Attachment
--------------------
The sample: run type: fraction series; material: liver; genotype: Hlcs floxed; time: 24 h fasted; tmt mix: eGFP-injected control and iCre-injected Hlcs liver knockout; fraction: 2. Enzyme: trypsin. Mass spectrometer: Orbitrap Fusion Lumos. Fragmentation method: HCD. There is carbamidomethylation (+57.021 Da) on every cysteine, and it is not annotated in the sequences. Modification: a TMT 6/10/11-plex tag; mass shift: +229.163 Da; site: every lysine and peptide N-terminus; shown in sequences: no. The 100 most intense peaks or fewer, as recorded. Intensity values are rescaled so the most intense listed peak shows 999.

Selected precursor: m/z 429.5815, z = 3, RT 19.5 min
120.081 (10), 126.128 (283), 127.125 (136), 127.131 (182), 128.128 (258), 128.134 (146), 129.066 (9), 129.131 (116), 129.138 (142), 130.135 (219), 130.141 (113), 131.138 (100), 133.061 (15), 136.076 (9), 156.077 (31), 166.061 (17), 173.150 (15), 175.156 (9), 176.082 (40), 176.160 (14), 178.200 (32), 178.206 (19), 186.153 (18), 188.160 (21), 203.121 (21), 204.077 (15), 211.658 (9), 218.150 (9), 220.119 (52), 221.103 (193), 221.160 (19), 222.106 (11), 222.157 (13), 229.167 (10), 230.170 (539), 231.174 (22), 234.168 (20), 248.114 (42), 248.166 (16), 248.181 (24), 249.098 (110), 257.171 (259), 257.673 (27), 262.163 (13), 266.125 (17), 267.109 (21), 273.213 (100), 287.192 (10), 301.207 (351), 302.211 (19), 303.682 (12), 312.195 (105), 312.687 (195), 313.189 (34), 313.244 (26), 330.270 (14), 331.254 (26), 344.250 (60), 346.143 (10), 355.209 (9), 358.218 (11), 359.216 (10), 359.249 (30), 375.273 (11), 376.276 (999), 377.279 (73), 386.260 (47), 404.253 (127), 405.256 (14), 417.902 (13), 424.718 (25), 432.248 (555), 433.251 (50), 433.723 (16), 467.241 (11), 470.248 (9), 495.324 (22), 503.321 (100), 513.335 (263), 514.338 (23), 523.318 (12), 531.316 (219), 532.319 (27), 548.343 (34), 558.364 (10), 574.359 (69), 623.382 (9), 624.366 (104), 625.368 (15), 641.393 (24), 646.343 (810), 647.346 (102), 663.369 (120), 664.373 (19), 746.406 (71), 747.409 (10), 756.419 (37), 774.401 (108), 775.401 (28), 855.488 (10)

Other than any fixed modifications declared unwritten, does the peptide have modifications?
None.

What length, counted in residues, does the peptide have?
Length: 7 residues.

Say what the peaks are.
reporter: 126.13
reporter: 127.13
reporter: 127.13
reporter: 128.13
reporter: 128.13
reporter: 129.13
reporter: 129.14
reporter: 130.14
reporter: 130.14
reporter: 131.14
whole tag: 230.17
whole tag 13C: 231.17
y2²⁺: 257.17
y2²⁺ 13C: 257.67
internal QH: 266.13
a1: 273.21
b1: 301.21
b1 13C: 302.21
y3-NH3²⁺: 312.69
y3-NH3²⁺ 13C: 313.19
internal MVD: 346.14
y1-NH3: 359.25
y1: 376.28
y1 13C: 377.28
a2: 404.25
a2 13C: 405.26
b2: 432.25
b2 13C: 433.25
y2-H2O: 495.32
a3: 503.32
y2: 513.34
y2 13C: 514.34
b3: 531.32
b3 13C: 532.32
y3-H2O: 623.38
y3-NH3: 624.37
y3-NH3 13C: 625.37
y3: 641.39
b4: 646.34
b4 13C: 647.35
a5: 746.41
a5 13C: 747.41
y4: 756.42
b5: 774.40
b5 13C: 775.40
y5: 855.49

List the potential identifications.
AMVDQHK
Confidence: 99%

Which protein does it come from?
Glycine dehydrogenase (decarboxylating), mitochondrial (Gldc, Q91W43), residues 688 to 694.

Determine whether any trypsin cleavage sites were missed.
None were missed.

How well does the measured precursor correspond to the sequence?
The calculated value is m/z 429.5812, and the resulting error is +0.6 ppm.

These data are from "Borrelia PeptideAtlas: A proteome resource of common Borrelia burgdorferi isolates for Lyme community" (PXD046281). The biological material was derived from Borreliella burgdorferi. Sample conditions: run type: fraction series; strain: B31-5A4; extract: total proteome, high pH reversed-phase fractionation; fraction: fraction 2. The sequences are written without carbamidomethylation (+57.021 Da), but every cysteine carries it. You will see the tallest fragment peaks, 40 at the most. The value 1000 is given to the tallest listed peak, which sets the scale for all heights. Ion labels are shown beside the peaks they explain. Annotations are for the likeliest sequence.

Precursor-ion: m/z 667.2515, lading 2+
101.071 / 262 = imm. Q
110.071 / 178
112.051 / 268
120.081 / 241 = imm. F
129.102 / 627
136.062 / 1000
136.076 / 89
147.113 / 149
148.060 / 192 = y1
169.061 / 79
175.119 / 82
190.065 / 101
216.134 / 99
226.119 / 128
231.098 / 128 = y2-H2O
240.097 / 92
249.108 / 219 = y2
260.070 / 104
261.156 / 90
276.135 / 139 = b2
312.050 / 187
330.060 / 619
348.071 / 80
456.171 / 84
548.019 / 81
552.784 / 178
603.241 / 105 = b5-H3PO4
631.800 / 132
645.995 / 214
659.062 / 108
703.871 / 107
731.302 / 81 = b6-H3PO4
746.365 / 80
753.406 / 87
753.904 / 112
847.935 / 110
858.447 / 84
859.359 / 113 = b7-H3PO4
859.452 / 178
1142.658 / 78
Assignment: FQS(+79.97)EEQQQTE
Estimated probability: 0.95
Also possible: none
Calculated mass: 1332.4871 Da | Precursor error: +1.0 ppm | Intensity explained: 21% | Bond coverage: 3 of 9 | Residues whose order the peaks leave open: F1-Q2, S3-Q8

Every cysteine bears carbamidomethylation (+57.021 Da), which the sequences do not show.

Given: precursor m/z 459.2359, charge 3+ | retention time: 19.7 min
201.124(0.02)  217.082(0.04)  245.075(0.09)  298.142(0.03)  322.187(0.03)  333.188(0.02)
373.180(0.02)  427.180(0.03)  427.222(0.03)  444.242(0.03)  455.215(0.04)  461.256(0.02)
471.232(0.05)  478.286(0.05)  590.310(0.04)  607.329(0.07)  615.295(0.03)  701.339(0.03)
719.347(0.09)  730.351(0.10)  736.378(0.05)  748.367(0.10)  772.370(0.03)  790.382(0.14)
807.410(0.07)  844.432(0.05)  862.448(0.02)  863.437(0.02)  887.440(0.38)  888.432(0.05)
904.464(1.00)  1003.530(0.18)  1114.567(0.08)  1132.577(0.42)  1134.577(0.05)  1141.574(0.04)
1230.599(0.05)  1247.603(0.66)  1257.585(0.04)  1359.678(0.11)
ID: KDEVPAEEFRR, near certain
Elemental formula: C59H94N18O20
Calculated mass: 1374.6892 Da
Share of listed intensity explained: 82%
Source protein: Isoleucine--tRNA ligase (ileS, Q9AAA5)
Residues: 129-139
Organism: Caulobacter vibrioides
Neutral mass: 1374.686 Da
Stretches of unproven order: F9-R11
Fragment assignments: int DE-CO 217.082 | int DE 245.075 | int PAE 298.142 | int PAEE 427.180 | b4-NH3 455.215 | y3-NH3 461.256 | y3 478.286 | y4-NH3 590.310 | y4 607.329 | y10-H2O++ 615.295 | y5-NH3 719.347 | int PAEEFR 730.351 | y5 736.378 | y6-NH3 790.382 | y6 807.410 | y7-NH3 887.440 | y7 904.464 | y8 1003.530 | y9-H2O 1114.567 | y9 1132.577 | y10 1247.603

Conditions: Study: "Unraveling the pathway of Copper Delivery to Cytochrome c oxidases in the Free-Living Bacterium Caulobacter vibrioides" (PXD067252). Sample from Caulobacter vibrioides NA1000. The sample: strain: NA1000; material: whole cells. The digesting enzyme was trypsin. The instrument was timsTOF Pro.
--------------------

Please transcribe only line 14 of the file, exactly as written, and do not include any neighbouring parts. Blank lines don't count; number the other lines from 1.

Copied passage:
reporter: 129.13